U.S. Treasury Secretary Jack Lew, who has talked with his EU counterparts, was monitoring developments closely and expected a “fair” solution, Washington said.

Translation: As a member of the Obama team (following the the footsteps of Tim Geithner), Lew feels a “fair” solution is one that rewards criminals at the expense of the public.

Cypriot President Nicos Anastasiades, a conservative elected just three weeks ago, said in a TV address that the tax was an alternative to a disorderly bankruptcy. It was painful, but “will eventually stabilize the economy and lead it to recovery”.

Translation: “Disorderly” means the banksters would lose money. “Stabilize” means the public will lose money.

“Essentially parliament is called to legalize a decision to rob depositors blind, against every written and unwritten law,” said Yiannakis Omirou, speaker of parliament and head of EDEK, the small Socialist party.

Translation: Right. That’s the Obama/Geithner approach. Any problem?

And then something amazing happened:

Cyprus lawmakers reject bank tax; bailout in disarray

(Reuters) – Cyprus’s parliament overwhelmingly rejected a proposed levy on bank deposits as a condition for a European bailout on Tuesday, throwing euro zone efforts to rescue the latest casualty of the currency area’s debt crisis into disarray.

Translation: The battered woman refused to be raped again by her attackers, throwing the criminals into disarray.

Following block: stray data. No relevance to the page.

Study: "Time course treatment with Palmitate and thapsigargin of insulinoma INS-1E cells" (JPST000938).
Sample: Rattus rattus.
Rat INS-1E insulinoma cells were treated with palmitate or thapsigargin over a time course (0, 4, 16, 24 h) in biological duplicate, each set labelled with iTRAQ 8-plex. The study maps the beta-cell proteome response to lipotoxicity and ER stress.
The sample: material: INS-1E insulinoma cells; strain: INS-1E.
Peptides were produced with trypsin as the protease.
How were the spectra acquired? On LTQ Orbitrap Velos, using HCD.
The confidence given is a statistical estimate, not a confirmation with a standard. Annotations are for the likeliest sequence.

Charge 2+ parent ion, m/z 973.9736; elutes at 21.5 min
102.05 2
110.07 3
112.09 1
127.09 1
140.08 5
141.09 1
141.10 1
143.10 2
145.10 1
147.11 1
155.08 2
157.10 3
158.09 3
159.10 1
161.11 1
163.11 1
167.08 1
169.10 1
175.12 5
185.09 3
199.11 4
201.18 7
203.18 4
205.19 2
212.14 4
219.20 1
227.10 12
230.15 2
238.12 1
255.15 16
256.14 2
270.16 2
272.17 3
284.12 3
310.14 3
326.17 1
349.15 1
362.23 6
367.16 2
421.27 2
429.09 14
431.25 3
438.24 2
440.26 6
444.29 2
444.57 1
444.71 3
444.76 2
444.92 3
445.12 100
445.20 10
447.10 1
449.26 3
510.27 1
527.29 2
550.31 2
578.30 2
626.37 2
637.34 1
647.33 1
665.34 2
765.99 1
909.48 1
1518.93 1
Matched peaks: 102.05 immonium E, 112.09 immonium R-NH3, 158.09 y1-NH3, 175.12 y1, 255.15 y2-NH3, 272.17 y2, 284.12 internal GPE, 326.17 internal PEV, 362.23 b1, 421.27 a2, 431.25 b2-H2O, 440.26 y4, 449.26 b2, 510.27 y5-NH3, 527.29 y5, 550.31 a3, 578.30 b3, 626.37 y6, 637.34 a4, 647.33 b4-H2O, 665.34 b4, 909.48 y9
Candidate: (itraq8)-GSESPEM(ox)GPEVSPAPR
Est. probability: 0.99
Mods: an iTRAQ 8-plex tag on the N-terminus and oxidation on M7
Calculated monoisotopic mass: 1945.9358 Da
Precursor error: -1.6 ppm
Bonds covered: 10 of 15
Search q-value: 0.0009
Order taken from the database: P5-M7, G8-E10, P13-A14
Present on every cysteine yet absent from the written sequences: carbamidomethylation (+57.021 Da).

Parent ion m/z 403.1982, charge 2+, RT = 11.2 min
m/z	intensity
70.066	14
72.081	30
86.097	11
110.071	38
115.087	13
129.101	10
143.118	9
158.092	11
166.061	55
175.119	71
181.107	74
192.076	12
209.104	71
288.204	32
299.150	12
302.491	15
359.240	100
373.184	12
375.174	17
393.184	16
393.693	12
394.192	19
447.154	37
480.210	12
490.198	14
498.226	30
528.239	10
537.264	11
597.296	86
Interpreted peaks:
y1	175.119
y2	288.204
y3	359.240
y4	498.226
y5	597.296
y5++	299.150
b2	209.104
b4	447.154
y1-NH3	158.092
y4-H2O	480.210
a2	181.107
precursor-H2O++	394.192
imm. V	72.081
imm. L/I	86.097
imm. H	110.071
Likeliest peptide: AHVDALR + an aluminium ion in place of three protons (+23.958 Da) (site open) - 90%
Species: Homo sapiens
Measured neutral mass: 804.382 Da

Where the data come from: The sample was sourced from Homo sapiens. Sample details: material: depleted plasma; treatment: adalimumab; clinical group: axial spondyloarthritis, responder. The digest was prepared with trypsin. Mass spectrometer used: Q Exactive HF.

The vote by the small state’s legislature was a stunning setback for the 17-nation euro zone, after lawmakers in Greece, Portugal, Ireland, Spain and Italy had repeatedly accepted unpopular austerity measures over the last three years to secure European aid.

Translation: “We screwed our citizens. Why can’t you do the same?”

French Finance Minister Pierre Moscovici said the euro zone could not lend Cyprus any more, since the country’s debt would become unmanageable.

Translation: “Your debt is too big. You can’t pay it back. So, we suggest making your debt even bigger. But first you must impoverish your people further.”

The one smart person in the eurozone: “We’d be better off leaving the euro and returning to the pound. We don’t want to end up like Greece.”

We could use his wisdom in the U.S. Here, the President and Congress pretend we are not Monetarily Sovereign. The purpose: To widen the income/wealth gap between the rich and the rest.

The people are unemployed, but bribery works.

Rodger Malcolm Mitchell
Monetary Sovereignty

====================================================================================================================================================

Nine Steps to Prosperity:
1. Eliminate FICA (Click here)
2. Medicare — parts A, B & D — for everyone
3. Send every American citizen an annual check for $5,000 or give every state $5,000 per capita (Click here)
4. Long-term nursing care for everyone
5. Free education (including post-grad) for everyone
6. Salary for attending school (Click here)
7. Eliminate corporate taxes
8. Increase the standard income tax deduction annually
9. Increase federal spending on the myriad initiatives that benefit America’s 99%

No nation can tax itself into prosperity, nor grow without money growth. Monetary Sovereignty: Cutting federal deficits to grow the economy is like applying leeches to cure anemia. Two key equations in economics:
Federal Deficits – Net Imports = Net Private Savings
Gross Domestic Product = Federal Spending + Private Investment and Consumption – Net Imports

#MONETARY SOVEREIGNTY

7 thoughts on “–“We’d be better off leaving the euro and returning to the pound. We don’t want to end up like Greece.”

  1. “We’d be better off leaving the euro and returning to the pound. We don’t want to end up like Greece.”

    For a moment there, I thought you were quoting Hank Paulson.

    Like